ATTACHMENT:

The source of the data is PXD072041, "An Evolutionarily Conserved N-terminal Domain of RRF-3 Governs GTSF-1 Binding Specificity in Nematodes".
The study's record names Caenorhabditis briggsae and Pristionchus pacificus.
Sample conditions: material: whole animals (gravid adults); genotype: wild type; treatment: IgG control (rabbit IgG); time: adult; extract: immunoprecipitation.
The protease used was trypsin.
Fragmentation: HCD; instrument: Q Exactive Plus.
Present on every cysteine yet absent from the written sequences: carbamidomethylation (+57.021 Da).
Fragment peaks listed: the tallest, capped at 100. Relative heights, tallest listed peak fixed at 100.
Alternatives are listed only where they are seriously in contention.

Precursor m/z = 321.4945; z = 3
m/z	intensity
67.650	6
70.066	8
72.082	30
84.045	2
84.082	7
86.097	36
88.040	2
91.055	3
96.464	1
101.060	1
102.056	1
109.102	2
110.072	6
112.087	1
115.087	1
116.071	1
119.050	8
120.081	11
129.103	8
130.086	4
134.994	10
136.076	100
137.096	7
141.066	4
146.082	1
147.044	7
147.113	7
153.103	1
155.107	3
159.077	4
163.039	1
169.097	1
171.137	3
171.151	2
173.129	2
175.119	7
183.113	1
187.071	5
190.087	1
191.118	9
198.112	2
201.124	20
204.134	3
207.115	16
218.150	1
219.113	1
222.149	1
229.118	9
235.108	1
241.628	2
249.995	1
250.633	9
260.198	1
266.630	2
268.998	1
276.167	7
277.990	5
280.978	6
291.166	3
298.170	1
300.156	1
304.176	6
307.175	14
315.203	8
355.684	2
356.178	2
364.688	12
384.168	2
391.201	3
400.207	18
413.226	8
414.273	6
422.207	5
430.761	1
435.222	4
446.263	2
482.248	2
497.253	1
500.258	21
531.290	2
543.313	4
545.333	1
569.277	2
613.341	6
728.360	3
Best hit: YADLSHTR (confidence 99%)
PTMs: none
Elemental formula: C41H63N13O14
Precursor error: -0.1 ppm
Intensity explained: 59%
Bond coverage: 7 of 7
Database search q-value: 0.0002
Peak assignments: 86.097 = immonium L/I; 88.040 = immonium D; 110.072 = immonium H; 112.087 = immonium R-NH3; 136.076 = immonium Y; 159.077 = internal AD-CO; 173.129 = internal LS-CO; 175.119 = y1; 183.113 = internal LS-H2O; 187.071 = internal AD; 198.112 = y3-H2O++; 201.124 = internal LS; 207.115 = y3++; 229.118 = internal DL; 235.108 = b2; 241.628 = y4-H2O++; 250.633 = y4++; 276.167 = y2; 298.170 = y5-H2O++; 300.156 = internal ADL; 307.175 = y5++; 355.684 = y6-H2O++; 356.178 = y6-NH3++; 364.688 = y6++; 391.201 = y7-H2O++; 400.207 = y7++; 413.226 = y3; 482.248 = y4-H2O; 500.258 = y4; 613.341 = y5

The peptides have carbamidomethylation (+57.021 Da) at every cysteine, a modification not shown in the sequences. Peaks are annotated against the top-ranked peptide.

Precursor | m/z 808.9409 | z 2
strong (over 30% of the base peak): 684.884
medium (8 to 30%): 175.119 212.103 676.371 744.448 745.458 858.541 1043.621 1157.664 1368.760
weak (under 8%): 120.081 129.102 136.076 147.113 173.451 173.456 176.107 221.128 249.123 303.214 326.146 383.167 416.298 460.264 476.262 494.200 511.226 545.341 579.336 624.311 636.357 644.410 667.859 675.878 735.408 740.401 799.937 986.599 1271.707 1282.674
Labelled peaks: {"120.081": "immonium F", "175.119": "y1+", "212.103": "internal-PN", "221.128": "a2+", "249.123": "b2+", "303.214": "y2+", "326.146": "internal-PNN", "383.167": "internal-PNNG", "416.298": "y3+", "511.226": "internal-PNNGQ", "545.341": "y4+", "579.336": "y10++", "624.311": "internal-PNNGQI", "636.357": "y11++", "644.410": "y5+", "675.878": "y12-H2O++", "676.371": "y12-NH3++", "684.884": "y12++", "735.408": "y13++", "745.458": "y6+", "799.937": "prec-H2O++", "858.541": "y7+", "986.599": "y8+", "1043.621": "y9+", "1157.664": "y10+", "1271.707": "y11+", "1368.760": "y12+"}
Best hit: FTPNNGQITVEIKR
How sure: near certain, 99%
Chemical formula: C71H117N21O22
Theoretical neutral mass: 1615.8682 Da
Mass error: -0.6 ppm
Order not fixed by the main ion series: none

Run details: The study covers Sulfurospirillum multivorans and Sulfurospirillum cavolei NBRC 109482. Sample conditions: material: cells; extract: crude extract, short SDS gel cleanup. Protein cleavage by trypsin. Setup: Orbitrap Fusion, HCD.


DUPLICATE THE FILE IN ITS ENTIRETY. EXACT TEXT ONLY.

The source of the data is PXD072041, "An Evolutionarily Conserved N-terminal Domain of RRF-3 Governs GTSF-1 Binding Specificity in Nematodes".
The study's record names Caenorhabditis briggsae and Pristionchus pacificus.
Sample conditions: material: whole animals (gravid adults); genotype: wild type; treatment: IgG control (rabbit IgG); time: adult; extract: immunoprecipitation.
The protease used was trypsin.
Fragmentation: HCD; instrument: Q Exactive Plus.
Present on every cysteine yet absent from the written sequences: carbamidomethylation (+57.021 Da).
Fragment peaks listed: the tallest, capped at 100. Relative heights, tallest listed peak fixed at 100.
Alternatives are listed only where they are seriously in contention.

Precursor m/z = 321.4945; z = 3
m/z	intensity
67.650	6
70.066	8
72.082	30
84.045	2
84.082	7
86.097	36
88.040	2
91.055	3
96.464	1
101.060	1
102.056	1
109.102	2
110.072	6
112.087	1
115.087	1
116.071	1
119.050	8
120.081	11
129.103	8
130.086	4
134.994	10
136.076	100
137.096	7
141.066	4
146.082	1
147.044	7
147.113	7
153.103	1
155.107	3
159.077	4
163.039	1
169.097	1
171.137	3
171.151	2
173.129	2
175.119	7
183.113	1
187.071	5
190.087	1
191.118	9
198.112	2
201.124	20
204.134	3
207.115	16
218.150	1
219.113	1
222.149	1
229.118	9
235.108	1
241.628	2
249.995	1
250.633	9
260.198	1
266.630	2
268.998	1
276.167	7
277.990	5
280.978	6
291.166	3
298.170	1
300.156	1
304.176	6
307.175	14
315.203	8
355.684	2
356.178	2
364.688	12
384.168	2
391.201	3
400.207	18
413.226	8
414.273	6
422.207	5
430.761	1
435.222	4
446.263	2
482.248	2
497.253	1
500.258	21
531.290	2
543.313	4
545.333	1
569.277	2
613.341	6
728.360	3
Best hit: YADLSHTR (confidence 99%)
PTMs: none
Elemental formula: C41H63N13O14
Precursor error: -0.1 ppm
Intensity explained: 59%
Bond coverage: 7 of 7
Database search q-value: 0.0002
Peak assignments: 86.097 = immonium L/I; 88.040 = immonium D; 110.072 = immonium H; 112.087 = immonium R-NH3; 136.076 = immonium Y; 159.077 = internal AD-CO; 173.129 = internal LS-CO; 175.119 = y1; 183.113 = internal LS-H2O; 187.071 = internal AD; 198.112 = y3-H2O++; 201.124 = internal LS; 207.115 = y3++; 229.118 = internal DL; 235.108 = b2; 241.628 = y4-H2O++; 250.633 = y4++; 276.167 = y2; 298.170 = y5-H2O++; 300.156 = internal ADL; 307.175 = y5++; 355.684 = y6-H2O++; 356.178 = y6-NH3++; 364.688 = y6++; 391.201 = y7-H2O++; 400.207 = y7++; 413.226 = y3; 482.248 = y4-H2O; 500.258 = y4; 613.341 = y5

The peptides have carbamidomethylation (+57.021 Da) at every cysteine, a modification not shown in the sequences. Peaks are annotated against the top-ranked peptide.

Precursor | m/z 808.9409 | z 2
strong (over 30% of the base peak): 684.884
medium (8 to 30%): 175.119 212.103 676.371 744.448 745.458 858.541 1043.621 1157.664 1368.760
weak (under 8%): 120.081 129.102 136.076 147.113 173.451 173.456 176.107 221.128 249.123 303.214 326.146 383.167 416.298 460.264 476.262 494.200 511.226 545.341 579.336 624.311 636.357 644.410 667.859 675.878 735.408 740.401 799.937 986.599 1271.707 1282.674
Labelled peaks: {"120.081": "immonium F", "175.119": "y1+", "212.103": "internal-PN", "221.128": "a2+", "249.123": "b2+", "303.214": "y2+", "326.146": "internal-PNN", "383.167": "internal-PNNG", "416.298": "y3+", "511.226": "internal-PNNGQ", "545.341": "y4+", "579.336": "y10++", "624.311": "internal-PNNGQI", "636.357": "y11++", "644.410": "y5+", "675.878": "y12-H2O++", "676.371": "y12-NH3++", "684.884": "y12++", "735.408": "y13++", "745.458": "y6+", "799.937": "prec-H2O++", "858.541": "y7+", "986.599": "y8+", "1043.621": "y9+", "1157.664": "y10+", "1271.707": "y11+", "1368.760": "y12+"}
Best hit: FTPNNGQITVEIKR
How sure: near certain, 99%
Chemical formula: C71H117N21O22
Theoretical neutral mass: 1615.8682 Da
Mass error: -0.6 ppm
Order not fixed by the main ion series: none

Run details: The study covers Sulfurospirillum multivorans and Sulfurospirillum cavolei NBRC 109482. Sample conditions: material: cells; extract: crude extract, short SDS gel cleanup. Protein cleavage by trypsin. Setup: Orbitrap Fusion, HCD.